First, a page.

Thursday, June 27, 2024



A recently deceased priest’s indiscretion is discussed by people at his wake. Two boys skipping classes meet a middle-aged man who teaches them a thing or two about life. A staunch supporter of the Irish Revival gets her daughter involved as an accompanist at a badly-planned concert. An alcoholic falls down the stairs at a bar in drunken stupor; his family suggests a religious retreat. A failed writer gets a visit from his friend who has succeeded in the field in London. A young woman contemplates on what life would be if she ran away with a sailor. These are some of the many stories found in James Joyce’s Dubliners, which has been hailed as a milestone in Irish literary history at a time when the country was in the midst of a fierce quest for a distinct identity stoked by nationalism.

Dubliners is a collection of fifteen short stories that its author collated and eventually published as a novel after being rejected by fifteen publishers. Now I feel conflicted because I did not like this novel at all. I don’t even know if we should call it that. The only unifying theme of the fifteen stories is their setting in Ireland in the early 1900’s. No shit, Sherlock. As if the title can’t be any clearer about that? Regarded this way, I guess the appeal of this book is its slice of life style of narration. The stories somehow serve as a time capsule of daily life in Dublin at the turn of the 20th century which is said to be a crucial time in the country’s history.

I can’t even remember the characters that much, perhaps because there are too many of them. What remains in my head are disjointed storylines and some hazy recollection of the characters. Please don’t ask me their names, because I won’t be able to give you any. In a way, such style of a novella compilation is similar to that of Goodbye to Berlin, with both storylines unfolding at an important part of a capital city’s history. You can detect some of the important political events unfolding in the background.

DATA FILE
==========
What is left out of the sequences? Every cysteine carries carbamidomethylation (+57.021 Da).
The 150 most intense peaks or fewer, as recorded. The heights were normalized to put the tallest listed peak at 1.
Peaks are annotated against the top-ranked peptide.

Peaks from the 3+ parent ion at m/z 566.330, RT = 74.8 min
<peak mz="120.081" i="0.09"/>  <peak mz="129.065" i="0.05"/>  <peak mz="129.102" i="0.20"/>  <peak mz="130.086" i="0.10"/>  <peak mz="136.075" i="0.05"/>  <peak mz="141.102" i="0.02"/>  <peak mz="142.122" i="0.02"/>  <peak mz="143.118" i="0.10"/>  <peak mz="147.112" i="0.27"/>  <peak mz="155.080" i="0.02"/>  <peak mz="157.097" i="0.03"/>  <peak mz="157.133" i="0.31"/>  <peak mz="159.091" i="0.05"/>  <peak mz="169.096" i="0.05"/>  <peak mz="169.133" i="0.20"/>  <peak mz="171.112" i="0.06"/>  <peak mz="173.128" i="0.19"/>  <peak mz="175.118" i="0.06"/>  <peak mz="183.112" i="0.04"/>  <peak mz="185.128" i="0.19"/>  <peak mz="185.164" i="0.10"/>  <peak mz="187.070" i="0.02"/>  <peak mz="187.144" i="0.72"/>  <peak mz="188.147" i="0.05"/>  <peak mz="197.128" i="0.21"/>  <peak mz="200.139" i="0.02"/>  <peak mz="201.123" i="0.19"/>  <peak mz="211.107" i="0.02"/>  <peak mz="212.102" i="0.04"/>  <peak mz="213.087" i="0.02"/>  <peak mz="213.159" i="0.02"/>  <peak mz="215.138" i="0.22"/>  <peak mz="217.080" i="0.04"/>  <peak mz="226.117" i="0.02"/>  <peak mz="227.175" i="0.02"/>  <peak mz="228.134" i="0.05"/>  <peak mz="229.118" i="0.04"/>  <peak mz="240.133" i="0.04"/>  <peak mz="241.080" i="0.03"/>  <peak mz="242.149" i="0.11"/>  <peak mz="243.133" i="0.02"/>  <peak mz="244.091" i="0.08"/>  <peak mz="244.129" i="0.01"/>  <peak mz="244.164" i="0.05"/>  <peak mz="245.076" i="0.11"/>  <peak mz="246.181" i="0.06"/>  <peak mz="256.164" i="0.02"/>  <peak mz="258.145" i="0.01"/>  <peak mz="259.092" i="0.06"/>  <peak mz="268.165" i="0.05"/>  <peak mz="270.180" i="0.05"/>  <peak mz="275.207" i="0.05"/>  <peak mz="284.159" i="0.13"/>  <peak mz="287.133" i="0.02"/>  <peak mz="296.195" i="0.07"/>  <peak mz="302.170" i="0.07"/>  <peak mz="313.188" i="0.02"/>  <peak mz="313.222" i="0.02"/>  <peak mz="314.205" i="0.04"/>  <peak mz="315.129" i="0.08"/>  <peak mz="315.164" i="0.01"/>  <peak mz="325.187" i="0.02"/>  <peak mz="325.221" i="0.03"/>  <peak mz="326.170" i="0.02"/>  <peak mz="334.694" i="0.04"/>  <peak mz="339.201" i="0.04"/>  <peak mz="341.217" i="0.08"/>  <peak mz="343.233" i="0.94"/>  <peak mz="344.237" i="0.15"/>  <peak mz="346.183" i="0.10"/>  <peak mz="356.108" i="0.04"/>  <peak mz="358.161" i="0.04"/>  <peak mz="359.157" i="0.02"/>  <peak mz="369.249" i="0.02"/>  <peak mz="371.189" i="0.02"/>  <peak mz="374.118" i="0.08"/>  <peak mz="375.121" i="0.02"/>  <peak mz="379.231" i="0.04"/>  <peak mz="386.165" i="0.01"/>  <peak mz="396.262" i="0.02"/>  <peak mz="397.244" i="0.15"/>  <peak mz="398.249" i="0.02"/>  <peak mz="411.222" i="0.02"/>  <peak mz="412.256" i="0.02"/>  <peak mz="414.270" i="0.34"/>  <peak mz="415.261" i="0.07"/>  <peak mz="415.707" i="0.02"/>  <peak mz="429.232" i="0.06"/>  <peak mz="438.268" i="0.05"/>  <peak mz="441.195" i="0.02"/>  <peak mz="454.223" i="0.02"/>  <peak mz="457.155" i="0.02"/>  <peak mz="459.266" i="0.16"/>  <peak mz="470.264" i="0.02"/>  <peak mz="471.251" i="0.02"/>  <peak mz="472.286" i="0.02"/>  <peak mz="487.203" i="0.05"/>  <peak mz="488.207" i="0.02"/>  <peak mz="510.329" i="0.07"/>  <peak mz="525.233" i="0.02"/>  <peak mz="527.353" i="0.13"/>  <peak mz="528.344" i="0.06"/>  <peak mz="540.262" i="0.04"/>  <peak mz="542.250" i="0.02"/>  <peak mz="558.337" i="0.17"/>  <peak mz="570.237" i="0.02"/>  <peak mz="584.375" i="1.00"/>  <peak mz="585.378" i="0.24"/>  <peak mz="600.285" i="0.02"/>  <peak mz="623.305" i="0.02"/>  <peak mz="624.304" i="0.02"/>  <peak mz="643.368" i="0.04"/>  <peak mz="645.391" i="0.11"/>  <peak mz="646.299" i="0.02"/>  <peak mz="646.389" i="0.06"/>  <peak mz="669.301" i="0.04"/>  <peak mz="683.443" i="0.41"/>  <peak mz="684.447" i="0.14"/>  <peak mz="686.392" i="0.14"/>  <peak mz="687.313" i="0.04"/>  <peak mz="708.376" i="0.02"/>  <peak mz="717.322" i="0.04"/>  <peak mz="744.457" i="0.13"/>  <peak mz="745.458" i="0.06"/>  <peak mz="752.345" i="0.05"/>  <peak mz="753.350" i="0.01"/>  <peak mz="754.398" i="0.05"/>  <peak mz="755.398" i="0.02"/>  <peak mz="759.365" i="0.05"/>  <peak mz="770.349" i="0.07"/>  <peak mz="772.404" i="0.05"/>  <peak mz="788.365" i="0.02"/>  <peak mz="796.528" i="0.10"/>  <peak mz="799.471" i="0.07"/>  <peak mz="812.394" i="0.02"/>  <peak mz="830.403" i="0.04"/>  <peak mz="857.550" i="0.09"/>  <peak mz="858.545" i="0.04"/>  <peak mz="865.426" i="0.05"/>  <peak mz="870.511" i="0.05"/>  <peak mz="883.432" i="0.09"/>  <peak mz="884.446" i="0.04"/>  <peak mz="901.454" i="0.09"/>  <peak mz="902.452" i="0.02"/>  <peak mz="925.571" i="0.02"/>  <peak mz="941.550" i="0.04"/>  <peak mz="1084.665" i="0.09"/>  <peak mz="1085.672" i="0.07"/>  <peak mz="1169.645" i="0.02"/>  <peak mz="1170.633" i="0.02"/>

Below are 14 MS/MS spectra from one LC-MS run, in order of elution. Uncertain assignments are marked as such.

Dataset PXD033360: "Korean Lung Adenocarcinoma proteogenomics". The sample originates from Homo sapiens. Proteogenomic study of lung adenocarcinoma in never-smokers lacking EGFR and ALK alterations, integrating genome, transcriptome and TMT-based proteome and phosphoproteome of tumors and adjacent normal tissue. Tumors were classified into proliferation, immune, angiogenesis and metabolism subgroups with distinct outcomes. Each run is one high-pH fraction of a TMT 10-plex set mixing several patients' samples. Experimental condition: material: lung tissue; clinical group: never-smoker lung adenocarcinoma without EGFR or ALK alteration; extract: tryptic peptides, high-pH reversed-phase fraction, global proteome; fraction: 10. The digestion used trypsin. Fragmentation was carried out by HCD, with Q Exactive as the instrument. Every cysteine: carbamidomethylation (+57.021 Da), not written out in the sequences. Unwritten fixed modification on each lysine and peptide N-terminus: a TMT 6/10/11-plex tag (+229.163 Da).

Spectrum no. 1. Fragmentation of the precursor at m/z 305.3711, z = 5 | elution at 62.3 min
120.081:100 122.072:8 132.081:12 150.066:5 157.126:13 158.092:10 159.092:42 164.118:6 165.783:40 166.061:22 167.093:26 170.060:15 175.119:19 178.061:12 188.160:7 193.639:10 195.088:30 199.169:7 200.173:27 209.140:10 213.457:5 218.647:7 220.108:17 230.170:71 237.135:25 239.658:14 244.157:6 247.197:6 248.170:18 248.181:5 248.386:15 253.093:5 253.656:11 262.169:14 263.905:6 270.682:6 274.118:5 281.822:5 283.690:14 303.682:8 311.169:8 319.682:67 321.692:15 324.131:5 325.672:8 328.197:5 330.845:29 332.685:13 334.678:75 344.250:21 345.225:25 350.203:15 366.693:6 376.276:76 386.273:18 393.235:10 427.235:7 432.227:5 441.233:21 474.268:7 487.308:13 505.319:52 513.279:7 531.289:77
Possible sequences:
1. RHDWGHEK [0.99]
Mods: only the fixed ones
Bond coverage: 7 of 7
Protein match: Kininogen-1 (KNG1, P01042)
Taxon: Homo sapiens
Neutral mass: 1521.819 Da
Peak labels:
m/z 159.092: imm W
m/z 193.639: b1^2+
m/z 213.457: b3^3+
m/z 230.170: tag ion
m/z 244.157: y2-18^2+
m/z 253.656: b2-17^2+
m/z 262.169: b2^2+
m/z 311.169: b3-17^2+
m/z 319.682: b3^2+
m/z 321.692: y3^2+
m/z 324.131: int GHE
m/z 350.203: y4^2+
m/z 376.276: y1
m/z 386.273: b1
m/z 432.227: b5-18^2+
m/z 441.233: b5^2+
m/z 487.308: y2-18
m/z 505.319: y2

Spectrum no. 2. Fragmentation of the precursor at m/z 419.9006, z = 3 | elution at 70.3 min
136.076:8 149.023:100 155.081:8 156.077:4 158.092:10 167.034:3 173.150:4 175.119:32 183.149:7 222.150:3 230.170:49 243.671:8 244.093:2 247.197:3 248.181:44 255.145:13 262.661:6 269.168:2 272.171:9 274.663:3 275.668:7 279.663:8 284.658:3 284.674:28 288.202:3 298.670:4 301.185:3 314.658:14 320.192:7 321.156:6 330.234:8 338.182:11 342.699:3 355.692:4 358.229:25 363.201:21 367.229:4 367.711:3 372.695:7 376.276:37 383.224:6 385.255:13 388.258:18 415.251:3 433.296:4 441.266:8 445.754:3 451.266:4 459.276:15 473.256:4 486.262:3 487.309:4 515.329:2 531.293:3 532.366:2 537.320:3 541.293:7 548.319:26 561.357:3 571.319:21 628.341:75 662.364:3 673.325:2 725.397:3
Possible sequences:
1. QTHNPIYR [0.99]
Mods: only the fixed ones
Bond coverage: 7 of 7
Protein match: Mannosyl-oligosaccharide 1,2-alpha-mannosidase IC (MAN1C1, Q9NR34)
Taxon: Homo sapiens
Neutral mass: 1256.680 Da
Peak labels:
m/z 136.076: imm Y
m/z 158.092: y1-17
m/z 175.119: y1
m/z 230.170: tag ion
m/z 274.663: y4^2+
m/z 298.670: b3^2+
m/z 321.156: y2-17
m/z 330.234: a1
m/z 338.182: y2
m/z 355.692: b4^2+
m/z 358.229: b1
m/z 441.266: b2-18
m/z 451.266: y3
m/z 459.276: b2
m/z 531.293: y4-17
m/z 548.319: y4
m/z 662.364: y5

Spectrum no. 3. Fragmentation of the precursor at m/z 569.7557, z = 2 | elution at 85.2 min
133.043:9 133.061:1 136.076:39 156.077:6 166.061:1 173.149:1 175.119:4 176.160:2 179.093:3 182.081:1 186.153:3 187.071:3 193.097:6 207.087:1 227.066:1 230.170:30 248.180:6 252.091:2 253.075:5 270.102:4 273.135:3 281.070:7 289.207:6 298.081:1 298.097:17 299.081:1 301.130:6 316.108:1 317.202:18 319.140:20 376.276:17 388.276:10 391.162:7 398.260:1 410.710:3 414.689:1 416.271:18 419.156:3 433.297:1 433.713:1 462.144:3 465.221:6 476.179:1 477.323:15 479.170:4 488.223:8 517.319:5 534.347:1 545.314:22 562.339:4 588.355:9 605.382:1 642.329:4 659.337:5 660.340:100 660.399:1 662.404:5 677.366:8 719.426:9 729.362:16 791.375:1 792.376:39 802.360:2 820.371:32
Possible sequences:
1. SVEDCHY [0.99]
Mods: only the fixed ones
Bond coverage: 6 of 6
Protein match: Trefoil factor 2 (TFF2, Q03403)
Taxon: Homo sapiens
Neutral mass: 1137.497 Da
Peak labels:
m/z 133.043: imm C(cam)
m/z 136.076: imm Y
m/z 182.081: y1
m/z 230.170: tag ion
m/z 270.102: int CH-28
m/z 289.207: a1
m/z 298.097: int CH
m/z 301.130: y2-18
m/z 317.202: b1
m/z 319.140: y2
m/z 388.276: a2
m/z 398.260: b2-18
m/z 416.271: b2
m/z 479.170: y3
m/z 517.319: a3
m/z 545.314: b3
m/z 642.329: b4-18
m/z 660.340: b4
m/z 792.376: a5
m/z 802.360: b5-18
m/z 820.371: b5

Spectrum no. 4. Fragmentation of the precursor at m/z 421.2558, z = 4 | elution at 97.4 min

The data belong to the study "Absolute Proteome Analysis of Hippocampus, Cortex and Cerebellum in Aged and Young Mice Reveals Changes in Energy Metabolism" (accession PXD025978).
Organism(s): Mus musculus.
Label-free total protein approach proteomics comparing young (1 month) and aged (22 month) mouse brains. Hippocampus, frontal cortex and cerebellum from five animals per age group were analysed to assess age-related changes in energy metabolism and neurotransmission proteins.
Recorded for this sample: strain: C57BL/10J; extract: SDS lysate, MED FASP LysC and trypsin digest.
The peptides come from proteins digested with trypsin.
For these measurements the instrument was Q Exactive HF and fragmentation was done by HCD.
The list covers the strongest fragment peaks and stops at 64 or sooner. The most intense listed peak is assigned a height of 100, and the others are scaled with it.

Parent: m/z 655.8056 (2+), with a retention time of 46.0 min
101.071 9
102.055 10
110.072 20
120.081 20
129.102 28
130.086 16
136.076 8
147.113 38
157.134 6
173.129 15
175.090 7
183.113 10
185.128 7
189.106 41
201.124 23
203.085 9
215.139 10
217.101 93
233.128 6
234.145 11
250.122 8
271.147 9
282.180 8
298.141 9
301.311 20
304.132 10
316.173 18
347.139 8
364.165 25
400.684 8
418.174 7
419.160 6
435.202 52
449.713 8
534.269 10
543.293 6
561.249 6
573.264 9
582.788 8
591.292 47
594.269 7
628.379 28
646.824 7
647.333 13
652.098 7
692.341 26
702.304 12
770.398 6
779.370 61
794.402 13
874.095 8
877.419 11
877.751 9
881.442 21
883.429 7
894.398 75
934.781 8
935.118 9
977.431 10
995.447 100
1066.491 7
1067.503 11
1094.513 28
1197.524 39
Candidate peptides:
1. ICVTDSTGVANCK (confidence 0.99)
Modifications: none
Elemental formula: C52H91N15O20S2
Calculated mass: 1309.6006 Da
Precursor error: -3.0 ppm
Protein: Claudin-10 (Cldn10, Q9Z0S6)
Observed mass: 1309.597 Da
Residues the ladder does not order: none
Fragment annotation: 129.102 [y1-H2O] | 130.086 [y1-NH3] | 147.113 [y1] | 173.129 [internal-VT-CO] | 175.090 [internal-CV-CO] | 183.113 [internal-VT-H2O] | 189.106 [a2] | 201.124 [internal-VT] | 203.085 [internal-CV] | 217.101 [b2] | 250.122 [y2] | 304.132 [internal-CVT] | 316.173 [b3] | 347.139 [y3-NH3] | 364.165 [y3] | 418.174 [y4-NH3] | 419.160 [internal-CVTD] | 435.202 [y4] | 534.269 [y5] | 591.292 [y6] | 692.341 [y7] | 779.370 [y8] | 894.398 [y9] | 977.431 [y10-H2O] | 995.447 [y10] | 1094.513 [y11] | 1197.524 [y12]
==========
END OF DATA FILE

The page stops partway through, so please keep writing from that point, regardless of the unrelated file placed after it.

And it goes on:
The length of each short story varies a great deal, with the last one entitled The Dead being the longest. That chapter also seems to be the only one that remained in my head in a clear way, along with the first one entitled The Sisters which dealt with the dead priest. Perhaps what I was looking for but didn’t find was at least some loose connections among the characters or an all-encompassing story arc that involves all of them, except that there doesn’t seem to be any aside from the time and place where their stories unfold. Sometimes it is hard to care about characters when there is no bigger picture or event uniting them.

One thing I find fascinating but rather distracting is the author’s use of dashes instead of quotation marks for dialogues. It just feels wrong to see the direct quotes blending not quite smoothly with their respective tags. In any case you just get used to it quickly. Despite the flurry of disjointed narratives, maybe there is still something here for everyone since the storylines are diverse anyway. There are subplots about failed dreams, married life, the-one-that-got-away romance, political leanings, and many more.

There are some characters who end up reappearing in some other chapters but, as mentioned, they really don’t have anything connecting them aside from the temporal and physical space that they happen to occupy. Was there no important socio-political event or upheaval that time that could have served as an anchor for all of the characters to feel some sort of connection with each other? A revolution? A war? I am becoming repetitive now. Basically that is my problem with this novel. To put it bluntly, it bored me to death..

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